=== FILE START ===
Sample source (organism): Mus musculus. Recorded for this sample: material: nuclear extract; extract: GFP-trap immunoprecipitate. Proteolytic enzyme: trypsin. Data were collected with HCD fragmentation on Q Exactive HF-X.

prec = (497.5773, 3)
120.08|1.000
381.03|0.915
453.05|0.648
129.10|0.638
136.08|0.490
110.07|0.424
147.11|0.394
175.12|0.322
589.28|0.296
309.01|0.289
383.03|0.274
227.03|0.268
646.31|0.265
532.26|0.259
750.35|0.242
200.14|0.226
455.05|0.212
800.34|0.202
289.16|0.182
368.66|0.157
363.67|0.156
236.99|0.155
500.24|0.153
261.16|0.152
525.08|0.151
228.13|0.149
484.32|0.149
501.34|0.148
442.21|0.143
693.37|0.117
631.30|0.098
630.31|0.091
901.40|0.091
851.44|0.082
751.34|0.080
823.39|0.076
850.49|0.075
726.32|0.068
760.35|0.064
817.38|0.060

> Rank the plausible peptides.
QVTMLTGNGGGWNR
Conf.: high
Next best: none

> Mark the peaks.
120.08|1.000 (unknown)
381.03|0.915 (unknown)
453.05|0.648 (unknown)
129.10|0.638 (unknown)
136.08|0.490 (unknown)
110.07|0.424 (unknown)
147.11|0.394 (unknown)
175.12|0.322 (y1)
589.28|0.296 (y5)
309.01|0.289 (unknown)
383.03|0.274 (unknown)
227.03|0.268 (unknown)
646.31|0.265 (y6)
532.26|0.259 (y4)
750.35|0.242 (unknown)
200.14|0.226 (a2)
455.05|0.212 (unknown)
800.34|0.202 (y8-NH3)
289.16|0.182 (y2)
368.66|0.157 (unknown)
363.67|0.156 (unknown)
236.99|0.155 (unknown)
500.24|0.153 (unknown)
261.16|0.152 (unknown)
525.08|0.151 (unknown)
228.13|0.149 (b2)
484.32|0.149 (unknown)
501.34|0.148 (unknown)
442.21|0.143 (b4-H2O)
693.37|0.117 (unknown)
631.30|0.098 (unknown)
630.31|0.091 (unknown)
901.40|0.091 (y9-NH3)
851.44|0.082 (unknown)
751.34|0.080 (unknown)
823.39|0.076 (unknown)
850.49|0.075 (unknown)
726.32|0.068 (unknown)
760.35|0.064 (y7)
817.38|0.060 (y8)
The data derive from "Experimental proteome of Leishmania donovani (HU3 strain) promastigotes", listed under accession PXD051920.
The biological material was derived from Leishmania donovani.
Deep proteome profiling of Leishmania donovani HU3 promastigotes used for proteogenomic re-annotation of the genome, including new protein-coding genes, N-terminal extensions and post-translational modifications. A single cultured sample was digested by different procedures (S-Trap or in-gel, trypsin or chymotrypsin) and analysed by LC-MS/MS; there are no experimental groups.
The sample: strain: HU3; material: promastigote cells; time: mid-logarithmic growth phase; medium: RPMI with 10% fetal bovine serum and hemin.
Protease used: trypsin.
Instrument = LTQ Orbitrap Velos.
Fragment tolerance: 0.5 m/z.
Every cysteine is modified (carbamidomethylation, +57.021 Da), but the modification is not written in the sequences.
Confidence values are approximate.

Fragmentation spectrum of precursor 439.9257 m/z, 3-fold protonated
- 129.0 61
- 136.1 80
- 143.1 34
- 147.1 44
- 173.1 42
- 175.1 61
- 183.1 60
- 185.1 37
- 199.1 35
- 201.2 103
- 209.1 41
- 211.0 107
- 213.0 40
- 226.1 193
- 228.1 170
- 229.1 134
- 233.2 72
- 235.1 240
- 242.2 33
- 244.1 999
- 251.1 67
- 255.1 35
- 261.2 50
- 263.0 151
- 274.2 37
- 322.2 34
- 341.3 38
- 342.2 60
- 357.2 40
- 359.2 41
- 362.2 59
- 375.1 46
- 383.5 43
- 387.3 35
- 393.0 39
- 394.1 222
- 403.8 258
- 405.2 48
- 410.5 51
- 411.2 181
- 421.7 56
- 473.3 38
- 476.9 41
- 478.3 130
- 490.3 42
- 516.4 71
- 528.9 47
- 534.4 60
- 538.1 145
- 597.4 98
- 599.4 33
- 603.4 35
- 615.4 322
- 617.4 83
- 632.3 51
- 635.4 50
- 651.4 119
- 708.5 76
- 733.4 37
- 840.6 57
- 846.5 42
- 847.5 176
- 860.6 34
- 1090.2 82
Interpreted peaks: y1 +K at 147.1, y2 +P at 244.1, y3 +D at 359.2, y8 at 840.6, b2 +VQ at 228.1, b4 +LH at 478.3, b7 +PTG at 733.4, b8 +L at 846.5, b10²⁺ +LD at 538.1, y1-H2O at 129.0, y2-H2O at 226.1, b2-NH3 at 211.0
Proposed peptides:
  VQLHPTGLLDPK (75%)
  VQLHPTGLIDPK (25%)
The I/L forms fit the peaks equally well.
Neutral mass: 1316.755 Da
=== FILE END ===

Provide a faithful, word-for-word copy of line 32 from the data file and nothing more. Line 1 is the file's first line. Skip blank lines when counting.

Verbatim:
693.37|0.117